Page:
In survey reports for the loss of hire insurance, it is necessary to include facts that are particularly significant for the loss of hire settlement. It is important to include exact indications of time for when the casualty occurred, any time spent at the site of the casualty, the vessel’s rerouting to the shipyard, times of arrival at and departure from the shipyard in connection with temporary repairs, if any, and in connection with permanent repairs. If repairs arising from different casualties or maintenance or other owner’s work are carried out on the same occasion, the amount of time that each of these would have required if carried out separately must be specified, (cf. Cl. 16-12). If extraordinary measures have been taken to save time (cf. Cl. 16-11), this must be stated and the cost of the measures and the amount of time saved must be specified.

    The provision refers to the rules for survey of damage in Cl. 12-10 of the Plan. The reference also applies even if the hull insurance has been effected on conditions other than those of the Plan with the written consent of the insurer. Consequently, any survey rules in the differing standard conditions shall not be used.

    The statement that the survey rule applies “correspondingly” to loss of hire insurance means that the loss of hire insurer must be notified and given an opportunity to survey the damage before it is repaired, cf. Cl. 12-10, sub-clause 1.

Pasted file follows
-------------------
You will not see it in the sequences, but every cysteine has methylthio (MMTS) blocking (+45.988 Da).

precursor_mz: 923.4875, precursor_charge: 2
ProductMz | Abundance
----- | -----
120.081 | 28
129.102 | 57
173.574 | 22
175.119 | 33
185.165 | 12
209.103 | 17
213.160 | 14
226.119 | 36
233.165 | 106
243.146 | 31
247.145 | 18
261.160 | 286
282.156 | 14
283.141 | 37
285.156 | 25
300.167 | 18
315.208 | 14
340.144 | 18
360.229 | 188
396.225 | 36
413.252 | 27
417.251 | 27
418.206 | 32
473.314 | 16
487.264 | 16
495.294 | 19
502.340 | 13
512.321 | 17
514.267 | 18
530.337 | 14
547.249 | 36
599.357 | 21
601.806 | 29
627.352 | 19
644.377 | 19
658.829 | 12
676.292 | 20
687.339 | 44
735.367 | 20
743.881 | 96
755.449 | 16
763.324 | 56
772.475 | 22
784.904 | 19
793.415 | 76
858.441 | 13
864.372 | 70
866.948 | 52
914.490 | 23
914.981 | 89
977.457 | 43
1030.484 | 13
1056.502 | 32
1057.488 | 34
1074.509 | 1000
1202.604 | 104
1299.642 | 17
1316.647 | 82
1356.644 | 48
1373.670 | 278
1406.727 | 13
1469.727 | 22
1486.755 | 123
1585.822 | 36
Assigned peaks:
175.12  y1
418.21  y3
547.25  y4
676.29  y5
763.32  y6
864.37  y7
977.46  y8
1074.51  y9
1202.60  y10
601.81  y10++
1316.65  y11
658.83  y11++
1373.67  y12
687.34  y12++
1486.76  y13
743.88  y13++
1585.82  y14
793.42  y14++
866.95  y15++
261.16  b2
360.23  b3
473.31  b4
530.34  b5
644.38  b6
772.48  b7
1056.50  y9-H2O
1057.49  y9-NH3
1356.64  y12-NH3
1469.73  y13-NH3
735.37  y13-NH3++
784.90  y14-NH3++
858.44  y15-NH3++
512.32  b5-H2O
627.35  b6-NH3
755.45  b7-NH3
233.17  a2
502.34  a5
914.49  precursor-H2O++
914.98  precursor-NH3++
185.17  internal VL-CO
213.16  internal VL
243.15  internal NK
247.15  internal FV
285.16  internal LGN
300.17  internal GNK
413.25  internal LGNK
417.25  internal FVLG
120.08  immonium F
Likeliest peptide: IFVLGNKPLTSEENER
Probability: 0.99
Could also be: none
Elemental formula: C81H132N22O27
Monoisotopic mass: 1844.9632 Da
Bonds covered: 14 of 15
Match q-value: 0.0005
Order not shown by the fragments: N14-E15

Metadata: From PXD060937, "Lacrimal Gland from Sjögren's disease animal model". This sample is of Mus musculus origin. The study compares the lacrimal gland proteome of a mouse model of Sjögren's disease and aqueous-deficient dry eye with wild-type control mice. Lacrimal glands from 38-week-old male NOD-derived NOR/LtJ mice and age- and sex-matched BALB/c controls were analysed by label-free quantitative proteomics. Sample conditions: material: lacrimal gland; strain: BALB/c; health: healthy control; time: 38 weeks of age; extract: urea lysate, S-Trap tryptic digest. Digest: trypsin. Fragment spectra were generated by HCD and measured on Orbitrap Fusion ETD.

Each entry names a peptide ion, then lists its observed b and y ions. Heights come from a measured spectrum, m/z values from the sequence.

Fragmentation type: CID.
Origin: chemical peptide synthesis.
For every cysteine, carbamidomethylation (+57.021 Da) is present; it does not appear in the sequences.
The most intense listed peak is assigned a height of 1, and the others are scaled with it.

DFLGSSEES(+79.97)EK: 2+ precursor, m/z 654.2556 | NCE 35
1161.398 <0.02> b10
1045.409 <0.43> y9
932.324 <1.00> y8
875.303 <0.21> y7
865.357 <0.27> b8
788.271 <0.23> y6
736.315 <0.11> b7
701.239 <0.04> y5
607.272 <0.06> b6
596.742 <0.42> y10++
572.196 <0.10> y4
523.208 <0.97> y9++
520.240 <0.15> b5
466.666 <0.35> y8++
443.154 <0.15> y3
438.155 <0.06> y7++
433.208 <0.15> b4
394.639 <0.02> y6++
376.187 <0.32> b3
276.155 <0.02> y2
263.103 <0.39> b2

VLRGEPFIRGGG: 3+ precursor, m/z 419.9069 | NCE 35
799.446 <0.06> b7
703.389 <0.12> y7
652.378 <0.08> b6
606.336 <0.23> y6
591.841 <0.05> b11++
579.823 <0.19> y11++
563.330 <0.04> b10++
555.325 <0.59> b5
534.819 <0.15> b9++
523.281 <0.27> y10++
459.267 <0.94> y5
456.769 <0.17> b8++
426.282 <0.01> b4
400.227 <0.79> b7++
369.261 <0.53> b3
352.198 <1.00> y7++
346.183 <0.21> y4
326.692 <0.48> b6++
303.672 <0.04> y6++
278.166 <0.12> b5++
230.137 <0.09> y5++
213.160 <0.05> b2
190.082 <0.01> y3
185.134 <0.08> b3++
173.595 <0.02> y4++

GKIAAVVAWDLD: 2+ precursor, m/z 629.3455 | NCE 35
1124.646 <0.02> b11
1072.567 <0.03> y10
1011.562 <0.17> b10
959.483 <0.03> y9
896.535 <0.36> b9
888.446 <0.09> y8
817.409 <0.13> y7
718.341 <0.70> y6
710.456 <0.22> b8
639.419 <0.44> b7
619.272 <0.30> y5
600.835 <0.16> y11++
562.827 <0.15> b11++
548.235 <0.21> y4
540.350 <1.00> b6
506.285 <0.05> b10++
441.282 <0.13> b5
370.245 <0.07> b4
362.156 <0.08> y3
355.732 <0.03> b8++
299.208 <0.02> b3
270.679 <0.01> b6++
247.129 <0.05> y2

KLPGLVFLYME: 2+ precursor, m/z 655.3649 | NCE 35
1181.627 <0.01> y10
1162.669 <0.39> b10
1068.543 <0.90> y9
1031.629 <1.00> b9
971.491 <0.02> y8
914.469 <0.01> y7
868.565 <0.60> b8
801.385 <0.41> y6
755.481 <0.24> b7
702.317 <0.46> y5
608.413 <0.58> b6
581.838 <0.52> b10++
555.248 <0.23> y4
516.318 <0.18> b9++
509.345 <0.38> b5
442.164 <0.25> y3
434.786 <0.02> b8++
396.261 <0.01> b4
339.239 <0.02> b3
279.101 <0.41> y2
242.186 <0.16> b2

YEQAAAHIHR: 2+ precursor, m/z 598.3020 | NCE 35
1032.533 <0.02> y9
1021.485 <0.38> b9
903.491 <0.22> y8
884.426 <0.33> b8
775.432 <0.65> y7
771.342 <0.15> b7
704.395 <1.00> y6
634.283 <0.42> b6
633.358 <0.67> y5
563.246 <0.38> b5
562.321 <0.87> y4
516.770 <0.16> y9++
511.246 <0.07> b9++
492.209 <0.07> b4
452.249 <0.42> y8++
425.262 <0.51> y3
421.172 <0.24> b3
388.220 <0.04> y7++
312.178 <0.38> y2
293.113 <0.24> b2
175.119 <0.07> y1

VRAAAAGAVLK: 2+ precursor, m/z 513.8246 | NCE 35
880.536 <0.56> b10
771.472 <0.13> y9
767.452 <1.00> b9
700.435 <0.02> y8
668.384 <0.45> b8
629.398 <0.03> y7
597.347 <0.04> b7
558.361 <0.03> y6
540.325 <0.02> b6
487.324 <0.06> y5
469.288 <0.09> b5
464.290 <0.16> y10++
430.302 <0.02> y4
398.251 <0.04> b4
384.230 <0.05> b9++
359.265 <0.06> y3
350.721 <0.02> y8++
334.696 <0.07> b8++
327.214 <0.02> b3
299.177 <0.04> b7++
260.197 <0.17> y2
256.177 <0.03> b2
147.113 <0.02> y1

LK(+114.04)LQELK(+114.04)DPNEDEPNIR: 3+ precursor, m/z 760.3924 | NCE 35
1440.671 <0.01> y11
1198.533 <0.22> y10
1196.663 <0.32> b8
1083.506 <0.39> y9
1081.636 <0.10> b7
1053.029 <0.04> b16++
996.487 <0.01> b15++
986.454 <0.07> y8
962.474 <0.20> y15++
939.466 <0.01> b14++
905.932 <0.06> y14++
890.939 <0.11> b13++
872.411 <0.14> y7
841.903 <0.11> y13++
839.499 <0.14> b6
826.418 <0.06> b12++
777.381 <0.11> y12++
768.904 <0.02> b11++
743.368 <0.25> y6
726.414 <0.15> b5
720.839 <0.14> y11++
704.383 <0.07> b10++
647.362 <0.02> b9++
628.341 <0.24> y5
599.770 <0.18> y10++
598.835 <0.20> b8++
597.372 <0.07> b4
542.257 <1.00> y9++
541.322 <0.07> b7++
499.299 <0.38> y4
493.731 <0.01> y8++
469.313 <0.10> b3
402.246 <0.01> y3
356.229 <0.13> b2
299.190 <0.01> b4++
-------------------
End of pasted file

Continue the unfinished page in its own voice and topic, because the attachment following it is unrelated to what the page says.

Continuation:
View Clause Go to Plan page

    Clause 16-8. Survey of damage

    The provisions of Cl. 12-10 shall apply correspondingly.

  • Clause 16-9. Choice of repair yard

    This Clause was amended in the 2023 Version. Sub-clause 1 was only editorially amended with no material changes, and is now identical to Cl. 12-11, sub-clause 1. Sub-clause 2 was new, and describes how tenders shall be adjusted for the purpose of comparison. Sub-clause 3 was amended by providing a revised limitation for insurer’s liability. Sub-clause 4 corresponds with the previous sub-clause 2, but was amended to be identical to Cl. 12-12, sub-clause 3.

    This provision regulates tenders for repairs, the right of the assured to choose repair yard and the consequences the choice has for the extent of the loss of hire insurer’s liability. It is also closely related to the corresponding provisions in hull insurance in Cl. 12-11 and Cl. 12-12.

    Sub-clause 1 is slightly amended to be identical to Cl. 12-11, sub-clause 1. Once the insurer learns of the casualty, it must be made clear to the assured whether or not the insurer will demand that tenders be obtained. If the insurer fails to do so, Cl. 16-9 will not apply, and the loss of hire insurer must then cover the actual loss of time. In practice, tenders will normally be obtained after consultation between the assured, the hull insurer and the loss of hire insurer. If necessary, however, the insurers must be entitled to take independent action, together or individually.